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Consort

king, prince and wife

CONSORT, he, she or that which shares the same lot with another; a companion; a part ner; an intimate associate; a wife or husband; applied in a modern sense chiefly to persons of royal degree or position, in countries where women are able to reign; as a queen consort; a prince consort; that is, the wife of a reigning monarch, or spouse of a queen-regnant. It is also applied to a ship sailing in company with another.

The queen consort, the wife of the reigning king, is, in all legal proceedings, looked upon as a single, not as a married woman. She may purchase and convey lands, grant leases and do other acts of ownership without the inter vention of the king. She may also sue and be sued in her separate person, and possesses courts and officers distinct from those of the king. She pays no toll, and is free from any fine which a court could impose upon women in general; but in other respects she is on a similar footing with the other subjects of the king. In her life and person, however, she en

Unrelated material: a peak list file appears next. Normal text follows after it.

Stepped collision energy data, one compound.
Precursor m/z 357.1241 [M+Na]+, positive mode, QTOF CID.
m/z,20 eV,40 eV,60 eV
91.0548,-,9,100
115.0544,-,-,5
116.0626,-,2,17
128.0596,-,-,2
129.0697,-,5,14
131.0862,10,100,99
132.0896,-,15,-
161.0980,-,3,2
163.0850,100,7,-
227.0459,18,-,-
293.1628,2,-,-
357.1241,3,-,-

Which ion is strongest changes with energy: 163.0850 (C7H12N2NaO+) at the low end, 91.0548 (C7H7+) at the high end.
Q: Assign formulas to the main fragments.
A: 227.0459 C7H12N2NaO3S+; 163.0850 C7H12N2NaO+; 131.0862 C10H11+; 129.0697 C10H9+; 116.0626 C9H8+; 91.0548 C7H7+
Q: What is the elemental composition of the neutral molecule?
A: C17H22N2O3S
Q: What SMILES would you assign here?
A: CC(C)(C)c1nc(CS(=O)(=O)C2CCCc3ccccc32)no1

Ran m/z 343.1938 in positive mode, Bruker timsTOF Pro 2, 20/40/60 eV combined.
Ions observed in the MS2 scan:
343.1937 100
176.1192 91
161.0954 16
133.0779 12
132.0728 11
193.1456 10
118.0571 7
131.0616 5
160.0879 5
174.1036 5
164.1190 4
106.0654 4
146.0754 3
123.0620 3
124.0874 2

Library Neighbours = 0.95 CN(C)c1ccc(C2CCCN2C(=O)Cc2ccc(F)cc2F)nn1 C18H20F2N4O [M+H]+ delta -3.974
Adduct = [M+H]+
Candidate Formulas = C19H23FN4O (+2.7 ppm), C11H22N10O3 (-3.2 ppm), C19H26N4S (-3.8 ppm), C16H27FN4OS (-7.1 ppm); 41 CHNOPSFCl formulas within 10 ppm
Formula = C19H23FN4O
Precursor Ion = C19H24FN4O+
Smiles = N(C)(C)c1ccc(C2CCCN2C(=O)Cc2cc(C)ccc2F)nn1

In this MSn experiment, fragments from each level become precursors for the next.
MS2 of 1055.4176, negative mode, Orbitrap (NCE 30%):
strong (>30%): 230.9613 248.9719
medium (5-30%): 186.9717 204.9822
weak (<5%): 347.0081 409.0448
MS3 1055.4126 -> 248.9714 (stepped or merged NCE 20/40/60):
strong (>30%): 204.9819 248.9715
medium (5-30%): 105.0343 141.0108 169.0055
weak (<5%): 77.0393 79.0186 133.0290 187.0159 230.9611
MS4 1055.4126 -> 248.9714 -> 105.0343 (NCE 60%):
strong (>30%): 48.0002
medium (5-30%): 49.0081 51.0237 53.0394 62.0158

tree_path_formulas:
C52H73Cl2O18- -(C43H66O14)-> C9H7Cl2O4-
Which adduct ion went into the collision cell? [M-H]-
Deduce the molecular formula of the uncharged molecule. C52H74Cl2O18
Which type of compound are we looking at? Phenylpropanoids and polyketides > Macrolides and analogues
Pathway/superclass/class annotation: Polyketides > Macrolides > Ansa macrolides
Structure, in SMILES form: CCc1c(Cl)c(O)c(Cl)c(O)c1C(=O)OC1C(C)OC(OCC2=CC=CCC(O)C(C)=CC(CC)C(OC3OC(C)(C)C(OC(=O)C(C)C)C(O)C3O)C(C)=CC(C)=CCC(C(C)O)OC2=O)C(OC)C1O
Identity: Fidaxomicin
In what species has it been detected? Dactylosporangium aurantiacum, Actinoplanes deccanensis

joys the same protection as the king, it being high treason tt design the death of either. The husband of a queen-regnant is not endowed by the constitution with any distinctive rights or privileges. All his privileges and honors, there fore, must emanate from the Crown, under the form of a warrant, grant or patent, or else be conferred by act of Parliament introduced after a royal message on the subject. Up to 1857, when the title of Prince Consort was bestowed upon him by letters patent, the late Prince Al bert possessed no distinctive title and no place in court ceremonial but such as was accorded to him by courtesy. An opposite instance was that of Ferdinand of Aragon, who, on his marriage to Isabella of Castile, became joint ruler of that country.